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243 Scoping review on child road safety policy in China
  1. Ye Jin1,2,
  2. Pengpeng Ye1,2,
  3. Margie Peden1,
  4. Rebecca Ivers1,
  5. Maoyi Tian1,
  6. Leilei Duan2,
  7. Julie Brown1
  1. 1University of New South Wales, Sydney, Australia
  2. 2The National Center for Chronic and Noncommunicable Disease Control and Prevention, China CDC, Beijing, 中国


Context Road injury is the second leading cause of death among children in China. Numerous policies has been issued to promote child road safety, however, the extent of coverage of these policies is unknown.

Process This scoping review involved examination of policies related to child road safety sourced from the websites of government departments.

Purpose This review aim to describe the child road safety policies, and compare them with the WHO’s child road safety recommendations. National five-year plans related to road safety during the 2006–2020 were also reviewed for insight into changes in approach to road safety over time.

Analysis 5724 policy documents were searched and 85 were included in the analysis.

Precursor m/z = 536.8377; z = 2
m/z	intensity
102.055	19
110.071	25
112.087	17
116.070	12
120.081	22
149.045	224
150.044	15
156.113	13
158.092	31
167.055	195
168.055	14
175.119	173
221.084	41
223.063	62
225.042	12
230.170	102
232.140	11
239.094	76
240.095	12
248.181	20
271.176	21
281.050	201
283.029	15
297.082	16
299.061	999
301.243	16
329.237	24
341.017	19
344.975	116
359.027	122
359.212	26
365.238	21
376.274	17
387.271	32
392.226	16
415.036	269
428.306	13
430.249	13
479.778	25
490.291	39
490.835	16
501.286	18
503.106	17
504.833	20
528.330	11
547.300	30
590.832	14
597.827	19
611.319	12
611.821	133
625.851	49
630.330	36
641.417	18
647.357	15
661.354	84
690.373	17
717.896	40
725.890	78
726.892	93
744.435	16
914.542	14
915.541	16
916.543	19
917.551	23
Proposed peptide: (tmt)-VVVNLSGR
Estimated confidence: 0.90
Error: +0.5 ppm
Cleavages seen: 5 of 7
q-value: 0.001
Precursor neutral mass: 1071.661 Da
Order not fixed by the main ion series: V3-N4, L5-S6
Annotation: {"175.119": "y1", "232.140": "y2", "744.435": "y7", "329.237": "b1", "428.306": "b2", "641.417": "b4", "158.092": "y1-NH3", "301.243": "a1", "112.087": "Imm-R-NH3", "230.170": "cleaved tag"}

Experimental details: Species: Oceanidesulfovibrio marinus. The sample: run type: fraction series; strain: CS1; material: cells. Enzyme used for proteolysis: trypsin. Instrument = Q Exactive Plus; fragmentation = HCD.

Outcomes 9 ministries involved in the generation of these policies. Most policies target the whole population, even though they impact child road safety. Compared with WHO’s recommendations, there is a lack of national mandatory legislation for child restraints and a helmet standard for children. The national five-year plans reveal a change in China’s prevention strategies over time from a focus on strengthening production safety and reducing mass casualties, to strengthening safety through increasing focus on road users, vehicles and roads. There is no plan specific for child road safety.

Learning Outcomes The findings suggest to (1) Strengthen the role of the Health Commission in multi-sectoral cooperation in the field of policy development; (2) Promote legislation on child restraint mandatory and issue of helmet standards applicable to children. (3) Strengthen child road safety in the national road safety plan.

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